A number of people - Chris of Qwghlm here, for example - have pointed out that whilst Ian Blair may not have chosen the best case with which to make his point about levels of crime reporting reflecting the race of the victim, that doesn't prevent him from being on to something. As Chris points out, there are other factors apart from race that work to determine media interest in the victims of crime: their level of general innocence, as callibrated from a combination of their age, their gender, and the degree to which they fulfill expectations of the role which the Daily Mail assigns to them on the basis of those two variables, is the obvious one, but attractiveness and pertinence to readers also plays a role.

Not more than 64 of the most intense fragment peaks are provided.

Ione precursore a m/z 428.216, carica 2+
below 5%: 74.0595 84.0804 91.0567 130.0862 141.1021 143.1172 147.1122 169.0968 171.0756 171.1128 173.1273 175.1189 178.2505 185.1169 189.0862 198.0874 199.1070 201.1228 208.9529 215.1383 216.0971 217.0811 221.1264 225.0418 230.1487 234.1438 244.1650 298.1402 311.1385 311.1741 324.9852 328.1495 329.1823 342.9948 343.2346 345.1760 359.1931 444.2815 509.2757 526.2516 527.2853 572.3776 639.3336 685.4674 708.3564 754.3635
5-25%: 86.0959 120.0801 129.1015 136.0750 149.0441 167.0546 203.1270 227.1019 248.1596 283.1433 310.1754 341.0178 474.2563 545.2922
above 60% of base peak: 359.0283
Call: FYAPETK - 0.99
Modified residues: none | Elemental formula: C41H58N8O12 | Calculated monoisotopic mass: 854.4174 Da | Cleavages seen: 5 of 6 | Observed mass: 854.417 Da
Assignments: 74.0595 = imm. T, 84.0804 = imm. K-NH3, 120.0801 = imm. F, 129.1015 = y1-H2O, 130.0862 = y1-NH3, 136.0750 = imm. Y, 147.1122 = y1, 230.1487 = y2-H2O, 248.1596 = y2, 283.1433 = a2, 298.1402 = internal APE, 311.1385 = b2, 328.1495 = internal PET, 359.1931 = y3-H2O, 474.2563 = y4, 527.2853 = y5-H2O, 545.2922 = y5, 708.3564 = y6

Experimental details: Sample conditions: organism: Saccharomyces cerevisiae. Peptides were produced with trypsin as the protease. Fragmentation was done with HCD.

I, for example, have often thought that the middle market tabloid campaigning on behalf of Stephen Lawrence's family was motivated by the fact that both the victim and the family conformed to all the desires that such publications could have about anyone and how they lived their lives. It was as if they'd suddenly discovered that being black didn't automatically push you into the category of lumpenproletariat. The Lawrence family managed to escape the usual stereotypes by virtue of being quite respectable, so far as I can remember, and having a son who had the appropriately high-minded but ultimately bland and unthreatening ambition of becoming an architect. I thought at the time that this showed that actually, rather than race being the relevant causative factor in the injustice, class was: being black was a marker for being a member of the non-respectable working class. I'm fairly sure that it's not that simple now - there are tropes to do with the aggressiveness of young black men particularly which are distinct from more general class prejudice, for example - but I think it is worth thinking about how closely race and class are related. I remember there was a case of a bishop who was stopped for driving whilst black, fairly soon after the whole Lawrence thing broke, which was regarded as scandalous. What was scandalous about it was that it was a bishop who got stopped for driving whilst black, though, not that someone whom the police had no basis for suspecting of a crime other than the colour of his skin was stopped at all. His position and what that implied about his class took him out of the category of being black.